This positional simplicity is compounded by the debate that operates on the other end of the scale. Wayne Rooney is the prime example of this. The number of times commentators have questioned what Wayne Rooney’s ‘best position’ is number in the hundreds by this point, when, to any observer not blinded by the rigid roles ascribed to players in the country, it is quite clear that Rooney’s best position is simply on the pitch. He operates wherever he chooses to down the spine of the team, and that is partly why he is the best player in the country. He is simultaneously creator and goalscorer, operating effectively in both midfield and attack. To do what most pundits seem to desire, and tether him to a rope that allows him to operate within 18 yards of the goalmouth, would be to neuter the nation’s most exciting talent.

As if to symbolize the immense success of innovation, Javi Martinez, ostensibly a central midfielder, has been deployed at the center of defence for Athletic Club this season. This allows play to be built from the back. Another debatably successful side, Barcelona, have done the same, fielding Mascherano in a frequently used three-man defence, providing an immensely deep-lying playmaker. Any attempt to institute this in England would, you feel, be derided. Manchester City’s attempts to play three men in defence earlier this season, without a playmaker, were seen as some sort of tactical deviancy. Over from Italy comes this man, wearing scarves and trying ridiculous things. Three men at the back? Alf Ramsey would not stand for this.

English football, is, to a large degree, suffering from this rigid sense of positional play that the rest of the world has long forgotten. It does not even just apply to the obvious, however. Mancini’s attempts to have Manchester City’s defenders zonal mark from corners were oft derided by commentary teams. This despite the level of success the team would achieve from this ploy. City would, by February of this year, only have conceded two goals from corners this season, and beyond this, they had a positive aggregate goals from corner count of +10. Scoring 12, they are clearly aware of frailties to exploit in other team’s corner defending, even when the success of their defence is discounted.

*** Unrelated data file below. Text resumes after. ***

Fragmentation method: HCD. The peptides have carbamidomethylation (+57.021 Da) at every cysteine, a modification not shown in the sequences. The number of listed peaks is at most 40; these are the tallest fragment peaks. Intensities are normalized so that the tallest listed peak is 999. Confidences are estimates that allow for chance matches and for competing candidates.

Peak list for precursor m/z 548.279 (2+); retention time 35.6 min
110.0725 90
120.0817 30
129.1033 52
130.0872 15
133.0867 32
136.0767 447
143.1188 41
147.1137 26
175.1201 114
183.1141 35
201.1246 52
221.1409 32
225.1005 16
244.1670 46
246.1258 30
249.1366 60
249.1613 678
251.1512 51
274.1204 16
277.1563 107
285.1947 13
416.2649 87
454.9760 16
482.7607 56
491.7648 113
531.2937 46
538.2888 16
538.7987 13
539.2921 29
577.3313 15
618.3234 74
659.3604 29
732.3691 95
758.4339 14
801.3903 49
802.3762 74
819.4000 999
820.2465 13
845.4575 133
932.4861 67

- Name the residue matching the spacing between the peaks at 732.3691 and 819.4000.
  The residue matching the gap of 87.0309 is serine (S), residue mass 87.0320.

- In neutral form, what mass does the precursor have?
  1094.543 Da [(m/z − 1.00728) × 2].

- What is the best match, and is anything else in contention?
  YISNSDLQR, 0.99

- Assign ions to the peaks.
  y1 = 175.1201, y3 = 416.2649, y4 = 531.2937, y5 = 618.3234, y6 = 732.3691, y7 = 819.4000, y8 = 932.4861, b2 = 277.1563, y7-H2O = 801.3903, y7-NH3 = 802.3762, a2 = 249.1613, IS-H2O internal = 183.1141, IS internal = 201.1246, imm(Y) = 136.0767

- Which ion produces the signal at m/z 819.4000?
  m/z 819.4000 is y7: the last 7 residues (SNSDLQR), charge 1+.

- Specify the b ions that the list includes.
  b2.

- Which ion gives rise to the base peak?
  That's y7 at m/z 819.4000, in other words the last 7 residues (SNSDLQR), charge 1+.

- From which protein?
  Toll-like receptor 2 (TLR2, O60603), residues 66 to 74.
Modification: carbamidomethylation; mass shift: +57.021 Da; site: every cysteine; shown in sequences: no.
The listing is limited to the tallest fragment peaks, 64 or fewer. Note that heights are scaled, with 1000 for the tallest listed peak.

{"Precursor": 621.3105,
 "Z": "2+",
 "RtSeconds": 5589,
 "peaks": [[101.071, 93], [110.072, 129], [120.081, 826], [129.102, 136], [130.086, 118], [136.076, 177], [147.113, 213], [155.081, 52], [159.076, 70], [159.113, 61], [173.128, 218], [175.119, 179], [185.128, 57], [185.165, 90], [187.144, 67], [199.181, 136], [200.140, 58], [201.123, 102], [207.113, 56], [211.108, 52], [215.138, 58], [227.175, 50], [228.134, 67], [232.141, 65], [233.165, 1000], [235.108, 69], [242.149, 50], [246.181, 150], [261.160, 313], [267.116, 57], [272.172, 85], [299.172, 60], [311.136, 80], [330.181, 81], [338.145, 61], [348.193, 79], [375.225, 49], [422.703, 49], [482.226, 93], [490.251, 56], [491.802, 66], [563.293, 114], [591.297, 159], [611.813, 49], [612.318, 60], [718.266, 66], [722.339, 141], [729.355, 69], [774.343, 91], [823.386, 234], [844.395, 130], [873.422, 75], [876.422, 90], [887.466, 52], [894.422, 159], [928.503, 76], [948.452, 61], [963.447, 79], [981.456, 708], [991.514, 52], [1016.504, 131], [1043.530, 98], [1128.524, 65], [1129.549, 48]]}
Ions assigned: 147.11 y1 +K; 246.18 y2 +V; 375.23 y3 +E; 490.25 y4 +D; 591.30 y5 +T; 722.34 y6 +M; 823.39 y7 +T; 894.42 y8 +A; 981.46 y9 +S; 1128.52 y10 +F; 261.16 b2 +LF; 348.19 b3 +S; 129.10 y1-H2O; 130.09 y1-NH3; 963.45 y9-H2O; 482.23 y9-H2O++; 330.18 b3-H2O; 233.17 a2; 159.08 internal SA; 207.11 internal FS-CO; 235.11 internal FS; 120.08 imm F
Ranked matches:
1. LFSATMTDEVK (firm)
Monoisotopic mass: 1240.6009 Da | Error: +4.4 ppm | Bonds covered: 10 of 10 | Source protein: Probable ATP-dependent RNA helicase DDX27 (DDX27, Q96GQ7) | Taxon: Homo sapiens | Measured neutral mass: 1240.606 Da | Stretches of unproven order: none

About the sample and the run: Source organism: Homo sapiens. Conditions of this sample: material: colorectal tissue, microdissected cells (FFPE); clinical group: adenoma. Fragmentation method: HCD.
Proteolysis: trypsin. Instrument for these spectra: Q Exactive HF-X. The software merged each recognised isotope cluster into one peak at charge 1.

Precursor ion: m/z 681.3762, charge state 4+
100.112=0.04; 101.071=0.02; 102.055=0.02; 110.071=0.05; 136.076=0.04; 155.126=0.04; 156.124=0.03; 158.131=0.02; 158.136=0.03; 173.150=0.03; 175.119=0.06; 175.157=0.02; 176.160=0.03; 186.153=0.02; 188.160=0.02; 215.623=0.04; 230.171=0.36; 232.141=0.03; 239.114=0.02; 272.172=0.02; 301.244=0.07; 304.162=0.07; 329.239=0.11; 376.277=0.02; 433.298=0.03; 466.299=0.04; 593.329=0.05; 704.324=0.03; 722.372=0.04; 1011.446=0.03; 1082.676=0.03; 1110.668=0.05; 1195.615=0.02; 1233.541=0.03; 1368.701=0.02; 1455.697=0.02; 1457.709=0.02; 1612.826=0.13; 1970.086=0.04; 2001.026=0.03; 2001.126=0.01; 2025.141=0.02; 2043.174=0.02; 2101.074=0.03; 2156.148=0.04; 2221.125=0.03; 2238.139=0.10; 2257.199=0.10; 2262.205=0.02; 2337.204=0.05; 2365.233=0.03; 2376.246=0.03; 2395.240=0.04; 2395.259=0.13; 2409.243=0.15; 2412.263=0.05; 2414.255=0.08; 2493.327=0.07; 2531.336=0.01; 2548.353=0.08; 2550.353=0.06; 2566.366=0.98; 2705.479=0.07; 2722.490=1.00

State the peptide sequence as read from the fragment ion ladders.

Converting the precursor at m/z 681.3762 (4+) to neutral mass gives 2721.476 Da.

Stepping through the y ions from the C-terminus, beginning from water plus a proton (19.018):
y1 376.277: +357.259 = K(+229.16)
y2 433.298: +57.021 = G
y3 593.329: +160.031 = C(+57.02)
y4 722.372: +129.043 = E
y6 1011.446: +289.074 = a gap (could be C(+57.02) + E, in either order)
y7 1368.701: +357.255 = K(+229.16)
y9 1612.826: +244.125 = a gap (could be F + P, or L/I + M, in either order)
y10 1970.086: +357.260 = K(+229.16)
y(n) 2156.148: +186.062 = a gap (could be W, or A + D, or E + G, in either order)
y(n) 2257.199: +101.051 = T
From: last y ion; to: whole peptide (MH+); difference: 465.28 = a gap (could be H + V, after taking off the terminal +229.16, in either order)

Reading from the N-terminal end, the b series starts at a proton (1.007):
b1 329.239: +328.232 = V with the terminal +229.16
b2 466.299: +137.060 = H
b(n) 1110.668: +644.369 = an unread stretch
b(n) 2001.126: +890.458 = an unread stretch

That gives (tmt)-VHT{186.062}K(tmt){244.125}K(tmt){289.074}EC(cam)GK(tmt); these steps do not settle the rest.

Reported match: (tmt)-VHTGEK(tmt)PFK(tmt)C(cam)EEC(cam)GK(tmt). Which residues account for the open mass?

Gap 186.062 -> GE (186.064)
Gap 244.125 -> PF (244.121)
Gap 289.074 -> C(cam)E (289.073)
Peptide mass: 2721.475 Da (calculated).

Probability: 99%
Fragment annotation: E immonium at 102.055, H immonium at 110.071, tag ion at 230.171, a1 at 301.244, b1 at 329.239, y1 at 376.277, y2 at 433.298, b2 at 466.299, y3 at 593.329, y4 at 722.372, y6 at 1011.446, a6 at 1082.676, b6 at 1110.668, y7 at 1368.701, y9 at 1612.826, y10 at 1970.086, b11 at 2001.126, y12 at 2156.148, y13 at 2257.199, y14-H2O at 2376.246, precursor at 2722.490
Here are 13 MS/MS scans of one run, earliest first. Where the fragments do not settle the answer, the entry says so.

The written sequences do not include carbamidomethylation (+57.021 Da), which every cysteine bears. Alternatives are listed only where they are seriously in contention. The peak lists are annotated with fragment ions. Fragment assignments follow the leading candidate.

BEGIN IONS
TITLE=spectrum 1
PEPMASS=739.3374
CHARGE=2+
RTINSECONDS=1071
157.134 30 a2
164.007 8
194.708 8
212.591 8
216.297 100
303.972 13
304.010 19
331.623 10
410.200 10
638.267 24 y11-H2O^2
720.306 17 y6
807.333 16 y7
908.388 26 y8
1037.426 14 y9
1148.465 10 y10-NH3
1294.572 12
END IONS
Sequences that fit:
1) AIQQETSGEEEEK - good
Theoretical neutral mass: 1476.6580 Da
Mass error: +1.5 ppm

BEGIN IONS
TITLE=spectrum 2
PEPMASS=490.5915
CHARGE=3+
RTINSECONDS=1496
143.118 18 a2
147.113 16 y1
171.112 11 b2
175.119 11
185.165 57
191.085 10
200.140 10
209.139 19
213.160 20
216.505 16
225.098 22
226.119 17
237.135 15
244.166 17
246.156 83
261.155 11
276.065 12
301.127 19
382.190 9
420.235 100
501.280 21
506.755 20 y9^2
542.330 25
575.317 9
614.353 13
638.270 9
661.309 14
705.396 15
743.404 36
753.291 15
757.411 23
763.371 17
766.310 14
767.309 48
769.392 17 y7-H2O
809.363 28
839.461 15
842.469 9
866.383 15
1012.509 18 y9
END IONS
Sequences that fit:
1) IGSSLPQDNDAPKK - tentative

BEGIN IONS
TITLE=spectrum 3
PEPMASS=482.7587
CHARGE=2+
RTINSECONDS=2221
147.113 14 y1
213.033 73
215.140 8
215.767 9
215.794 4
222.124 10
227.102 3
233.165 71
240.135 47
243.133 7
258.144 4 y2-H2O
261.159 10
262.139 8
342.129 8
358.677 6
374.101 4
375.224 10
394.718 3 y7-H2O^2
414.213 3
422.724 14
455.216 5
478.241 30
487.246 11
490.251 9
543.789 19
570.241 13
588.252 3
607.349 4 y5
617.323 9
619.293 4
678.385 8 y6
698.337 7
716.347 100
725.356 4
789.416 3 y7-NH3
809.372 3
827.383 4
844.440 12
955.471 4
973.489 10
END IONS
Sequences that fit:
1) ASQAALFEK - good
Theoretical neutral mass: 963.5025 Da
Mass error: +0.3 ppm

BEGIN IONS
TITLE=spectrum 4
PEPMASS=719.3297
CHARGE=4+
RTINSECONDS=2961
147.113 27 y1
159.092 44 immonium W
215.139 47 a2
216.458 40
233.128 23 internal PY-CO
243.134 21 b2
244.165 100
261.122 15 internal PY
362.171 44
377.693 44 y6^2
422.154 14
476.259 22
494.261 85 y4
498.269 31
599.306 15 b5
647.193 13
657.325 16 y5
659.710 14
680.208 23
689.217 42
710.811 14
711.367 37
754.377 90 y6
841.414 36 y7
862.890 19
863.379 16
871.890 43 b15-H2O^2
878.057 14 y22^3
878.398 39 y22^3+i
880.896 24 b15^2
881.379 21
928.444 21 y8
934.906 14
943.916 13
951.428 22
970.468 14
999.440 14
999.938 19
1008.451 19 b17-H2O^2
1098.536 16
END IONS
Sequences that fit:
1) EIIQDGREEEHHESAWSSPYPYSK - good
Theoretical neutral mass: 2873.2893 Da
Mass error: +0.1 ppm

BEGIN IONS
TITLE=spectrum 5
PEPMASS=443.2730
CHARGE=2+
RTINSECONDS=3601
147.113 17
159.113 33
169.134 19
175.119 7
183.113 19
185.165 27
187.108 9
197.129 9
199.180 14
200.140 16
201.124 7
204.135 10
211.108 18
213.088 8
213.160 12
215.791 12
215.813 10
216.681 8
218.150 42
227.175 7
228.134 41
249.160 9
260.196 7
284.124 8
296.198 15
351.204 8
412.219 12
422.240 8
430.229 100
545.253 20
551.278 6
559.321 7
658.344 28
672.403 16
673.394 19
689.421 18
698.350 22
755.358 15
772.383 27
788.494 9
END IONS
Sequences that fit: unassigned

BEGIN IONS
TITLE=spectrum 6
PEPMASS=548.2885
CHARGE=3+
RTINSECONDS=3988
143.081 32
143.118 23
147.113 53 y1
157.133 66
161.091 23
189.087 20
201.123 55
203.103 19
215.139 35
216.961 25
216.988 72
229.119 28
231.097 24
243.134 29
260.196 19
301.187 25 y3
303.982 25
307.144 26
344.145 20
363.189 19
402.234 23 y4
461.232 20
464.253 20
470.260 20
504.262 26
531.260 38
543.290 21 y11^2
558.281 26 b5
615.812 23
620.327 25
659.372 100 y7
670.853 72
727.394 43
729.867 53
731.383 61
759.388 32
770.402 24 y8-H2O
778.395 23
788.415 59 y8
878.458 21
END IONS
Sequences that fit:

Where does this English deference to rigid positional understandings come from? Jonathan Wilson, in Inverting the Pyramid, clearly reveals a history to a lack of English tactical innovation that belies trends around the world. Long after other nations had begun to abandon the W-M, England rigidly stuck to this formation. This would, of course, lead to the loss against Hungary that revealed England’s no longer dominant position in the footballing world. The man marking used in this game simply did not work, as the center-half had no idea how to deal with a deep-lying Hidegkuti.

Maybe it is a series of failed attempts to depart from this tradition that causes English football to remain so rigid. Admittedly, steps have been taken and a fluid front four is becoming more commonplace in the English game. The conservative nature of the media that surrounds the game, however, does not inspire confidence in this regard. One feels as though the generation of players commenting on the game will be nothing but a hindrance to the innovation necessary for English success on a European and international scale. Criticism comes for anyone attempting anything truly new. Flexibility and fluidity are probably footballing buzz-words on the continent. It is time for English football to accept, adapt and take charge.

Follow Amitai Winehouse on Twitter (@awinehouse1).

Image of Ken Bates

The Delusions of Ken Bates

Image of Ken Bates

Ken Bates is completely sure that what he does at Elland Road is correct. As much as the various outlets that criticize the running of the club disagree with what occurs, that one fact can stand above all others as an undeniable truth. The man in charge is completely, entirely, devoutly convinced that the Ken Bates method for running Leeds United is right. Not only this, it is the only way. The only way that Leeds United can have a future, Ken Bates feels, is through him.